17 JavaScript tools breathing new life into old code

From Lisp to Pascal, old code is new again, thanks to these JavaScript cross-compilers, translators, and emulators

Computer languages have a strange shelf life. The most popular among them experience explosive growth driven by herding behavior akin to that of the fashion industry. But when they fade from the spotlight, something odd happens. Instead of disappearing like a pop song or parachute pants, they live on and on and on and on. The impetus behind this quasi-immortality? It's often cheaper to maintain old code than to rewrite it in the latest, trendiest language.

In the past, tending to an old code base was a lonely experience, not unlike living on a desert island. The job was to keep everything running with virtual duct tape and baling wire. Old tools and old compilers were coddled and fussed over because they were essential to keeping the old code alive. Old libraries were treated like family heirlooms, especially if they came with source code.

That's changed in recent years with the emergence of new cross-compilers and interpreters. Suddenly the old can be brought into the present, not with perfect harmony but with enough integration that curators don't need to feel like they're living and working alone. The right tools can follow Ezra Pound's dictum to "make it new again."

Thanks to the ingenuity of an intrepid few, old code is receiving new life via a variety of JavaScript tools. Now, that brittle base can become part of the present, capable of running on modern machines. Suddenly the dusty deck that ran on only a mainframe can operate in the background whenever someone loads a Web page on their phone.

The tools are far from perfect, but they tantalize despite their flaws. Rewriting remains a challenge, as it usually means understanding code that was written when disk space was expensive and comments cost real money. While putting in the effort can yield great benefits and erase some technical debt, we often don't have that luxury. Instead, it might be simpler and faster to fiddle with these cross-compilers, translators, and emulators to modernize old code bases than it would be to collect a big team steeped in dying programming languages to pick through old code and rewrite everything.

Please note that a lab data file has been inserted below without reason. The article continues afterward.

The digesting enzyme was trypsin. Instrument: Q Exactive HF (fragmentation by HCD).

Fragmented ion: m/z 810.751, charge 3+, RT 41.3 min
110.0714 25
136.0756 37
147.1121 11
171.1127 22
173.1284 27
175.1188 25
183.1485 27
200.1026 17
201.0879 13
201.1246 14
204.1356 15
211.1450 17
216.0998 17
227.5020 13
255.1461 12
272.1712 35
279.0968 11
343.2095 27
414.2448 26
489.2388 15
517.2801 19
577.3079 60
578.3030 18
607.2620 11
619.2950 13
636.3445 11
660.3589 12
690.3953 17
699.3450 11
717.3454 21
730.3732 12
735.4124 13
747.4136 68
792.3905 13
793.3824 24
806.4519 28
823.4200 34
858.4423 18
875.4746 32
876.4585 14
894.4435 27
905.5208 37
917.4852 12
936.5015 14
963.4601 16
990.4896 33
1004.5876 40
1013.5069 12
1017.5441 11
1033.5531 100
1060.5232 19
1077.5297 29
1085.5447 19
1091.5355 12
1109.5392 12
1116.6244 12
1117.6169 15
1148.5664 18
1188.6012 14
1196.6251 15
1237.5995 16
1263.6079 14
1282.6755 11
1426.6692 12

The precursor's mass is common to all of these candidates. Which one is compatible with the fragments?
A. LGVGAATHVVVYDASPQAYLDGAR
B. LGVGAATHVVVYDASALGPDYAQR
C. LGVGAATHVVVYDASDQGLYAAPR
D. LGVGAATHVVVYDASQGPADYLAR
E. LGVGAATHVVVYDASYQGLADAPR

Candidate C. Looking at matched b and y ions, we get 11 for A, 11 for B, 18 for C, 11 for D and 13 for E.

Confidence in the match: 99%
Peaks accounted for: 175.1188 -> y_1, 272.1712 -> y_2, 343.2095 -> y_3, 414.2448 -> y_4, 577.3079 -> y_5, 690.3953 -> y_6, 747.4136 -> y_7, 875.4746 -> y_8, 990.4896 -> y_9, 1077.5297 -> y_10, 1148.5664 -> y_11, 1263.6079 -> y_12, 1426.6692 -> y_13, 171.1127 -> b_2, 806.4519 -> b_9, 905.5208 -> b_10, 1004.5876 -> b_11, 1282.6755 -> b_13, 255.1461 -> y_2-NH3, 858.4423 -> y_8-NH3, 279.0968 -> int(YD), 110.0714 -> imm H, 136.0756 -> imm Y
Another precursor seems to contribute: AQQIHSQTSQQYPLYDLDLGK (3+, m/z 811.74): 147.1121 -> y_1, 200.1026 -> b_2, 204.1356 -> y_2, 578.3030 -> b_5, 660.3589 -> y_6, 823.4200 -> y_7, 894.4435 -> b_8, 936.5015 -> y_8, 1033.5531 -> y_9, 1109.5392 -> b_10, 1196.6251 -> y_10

Here is a look at some of the obscure programming languages that can be given new life, thanks to emerging JavaScript tools. Conversion tools like these may be the only way to keep some of these now obscure languages alive. Consider them a life-support system for your old code.


Was it 20-odd years ago that TurboPascal ruled the desktop programming world? The folks at Elevate Software remember, and that's why they offer a tool that converts ObjectPascal into JavaScript. They even promise that you won't need to learn Pascal to produce something that runs on the Web. You simply type Pascal, and the tool comes back with code that looks and operates in the same way on all major browsers.


The language that dominated the mainframe world and still commands 553 jobs on Dice.com at this writing can also run in the world of JavaScript. CobolScript is a Node.js package that will run many parts of standard Cobol alongside JavaScript code written for the Node.js server.

The developer calls it a work in progress and lists a number of parts that don't function yet, but there are enough juicy examples to show promise, like the ability to enable dusty Cobol code to suck data from MySQL and spit out HTML to power a modern Web app.


For many people who learned to program from reading Hal Ableson and Gerry Sussman's "Structure and Interpretation of Computer Programs," there's no better way to spend an afternoon than counting parentheses and making sure they balance. Lisp and its various dialects continue to hold a special place in the hearts of those who learned them early, and many of their structural ideas are now part of the foundations of a number of modern languages, including JavaScript. The syntax may be gone, but the flexible architecture remains.